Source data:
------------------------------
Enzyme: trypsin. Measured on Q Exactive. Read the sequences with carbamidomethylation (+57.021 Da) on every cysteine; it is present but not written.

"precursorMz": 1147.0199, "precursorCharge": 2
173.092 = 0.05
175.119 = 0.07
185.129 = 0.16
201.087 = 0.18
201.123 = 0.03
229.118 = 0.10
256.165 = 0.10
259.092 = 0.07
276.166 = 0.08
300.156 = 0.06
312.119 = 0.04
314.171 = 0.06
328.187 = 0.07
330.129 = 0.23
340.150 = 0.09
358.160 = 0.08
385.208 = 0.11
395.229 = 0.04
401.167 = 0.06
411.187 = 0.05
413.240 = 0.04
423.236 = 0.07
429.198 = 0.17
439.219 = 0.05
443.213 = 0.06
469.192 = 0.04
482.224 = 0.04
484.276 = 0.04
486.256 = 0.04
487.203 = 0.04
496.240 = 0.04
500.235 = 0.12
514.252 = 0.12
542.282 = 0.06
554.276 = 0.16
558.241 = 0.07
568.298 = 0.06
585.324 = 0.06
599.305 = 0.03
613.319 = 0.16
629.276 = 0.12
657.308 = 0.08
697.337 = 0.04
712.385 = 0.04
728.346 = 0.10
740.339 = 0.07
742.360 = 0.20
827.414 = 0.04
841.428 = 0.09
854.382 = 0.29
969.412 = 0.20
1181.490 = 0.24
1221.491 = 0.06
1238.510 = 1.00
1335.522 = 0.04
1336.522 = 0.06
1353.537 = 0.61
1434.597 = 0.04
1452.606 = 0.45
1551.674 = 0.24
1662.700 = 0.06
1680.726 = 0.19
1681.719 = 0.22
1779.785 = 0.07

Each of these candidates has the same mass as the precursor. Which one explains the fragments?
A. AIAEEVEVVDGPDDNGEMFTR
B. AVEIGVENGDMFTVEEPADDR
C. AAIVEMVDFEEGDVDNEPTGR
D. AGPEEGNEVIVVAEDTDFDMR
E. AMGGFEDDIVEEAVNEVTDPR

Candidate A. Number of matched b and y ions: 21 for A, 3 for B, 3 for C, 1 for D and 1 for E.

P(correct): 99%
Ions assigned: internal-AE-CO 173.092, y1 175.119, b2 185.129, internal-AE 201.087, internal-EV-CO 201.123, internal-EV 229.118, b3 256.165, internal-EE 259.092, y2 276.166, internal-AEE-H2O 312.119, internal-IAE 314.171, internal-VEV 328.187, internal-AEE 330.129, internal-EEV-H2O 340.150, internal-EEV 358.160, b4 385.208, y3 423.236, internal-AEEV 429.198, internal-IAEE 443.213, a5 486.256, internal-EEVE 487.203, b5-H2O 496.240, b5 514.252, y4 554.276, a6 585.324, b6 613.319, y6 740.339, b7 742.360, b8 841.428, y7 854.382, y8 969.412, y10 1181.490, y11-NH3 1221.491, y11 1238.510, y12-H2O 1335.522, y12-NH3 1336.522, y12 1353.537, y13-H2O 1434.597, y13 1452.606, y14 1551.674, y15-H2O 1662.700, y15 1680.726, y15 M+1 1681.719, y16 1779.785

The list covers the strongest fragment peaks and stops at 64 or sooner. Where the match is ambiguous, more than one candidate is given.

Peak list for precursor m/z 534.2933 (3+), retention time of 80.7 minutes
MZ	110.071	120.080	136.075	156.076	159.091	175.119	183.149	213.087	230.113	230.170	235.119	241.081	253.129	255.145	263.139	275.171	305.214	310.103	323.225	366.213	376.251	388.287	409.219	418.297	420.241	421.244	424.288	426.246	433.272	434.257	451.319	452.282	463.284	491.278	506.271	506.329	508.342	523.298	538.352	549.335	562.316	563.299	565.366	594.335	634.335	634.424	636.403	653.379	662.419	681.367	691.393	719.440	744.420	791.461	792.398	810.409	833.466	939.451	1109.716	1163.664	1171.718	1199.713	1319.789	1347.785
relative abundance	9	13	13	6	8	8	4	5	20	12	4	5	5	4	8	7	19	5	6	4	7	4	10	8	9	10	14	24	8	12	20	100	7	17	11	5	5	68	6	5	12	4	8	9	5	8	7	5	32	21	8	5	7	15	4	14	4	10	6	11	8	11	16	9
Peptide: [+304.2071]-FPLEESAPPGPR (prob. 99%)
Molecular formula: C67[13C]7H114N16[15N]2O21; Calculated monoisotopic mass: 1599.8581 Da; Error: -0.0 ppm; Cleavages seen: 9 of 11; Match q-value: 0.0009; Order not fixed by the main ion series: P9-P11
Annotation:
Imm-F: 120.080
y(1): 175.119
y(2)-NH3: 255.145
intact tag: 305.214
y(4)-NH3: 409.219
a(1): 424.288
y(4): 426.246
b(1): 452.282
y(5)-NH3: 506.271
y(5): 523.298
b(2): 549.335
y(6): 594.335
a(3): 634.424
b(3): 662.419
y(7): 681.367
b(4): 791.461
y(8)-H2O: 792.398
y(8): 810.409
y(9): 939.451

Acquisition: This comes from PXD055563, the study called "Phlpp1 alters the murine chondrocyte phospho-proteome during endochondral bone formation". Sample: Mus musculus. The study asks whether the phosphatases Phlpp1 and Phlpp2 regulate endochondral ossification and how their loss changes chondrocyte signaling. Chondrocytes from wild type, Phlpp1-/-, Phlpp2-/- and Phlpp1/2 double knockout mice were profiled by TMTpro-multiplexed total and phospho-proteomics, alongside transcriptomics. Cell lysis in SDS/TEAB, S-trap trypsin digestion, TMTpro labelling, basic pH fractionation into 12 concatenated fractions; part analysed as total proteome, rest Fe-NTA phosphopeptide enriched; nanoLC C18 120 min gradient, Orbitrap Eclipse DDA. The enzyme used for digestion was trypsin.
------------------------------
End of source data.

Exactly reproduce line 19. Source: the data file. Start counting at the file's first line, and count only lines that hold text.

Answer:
385.208 = 0.11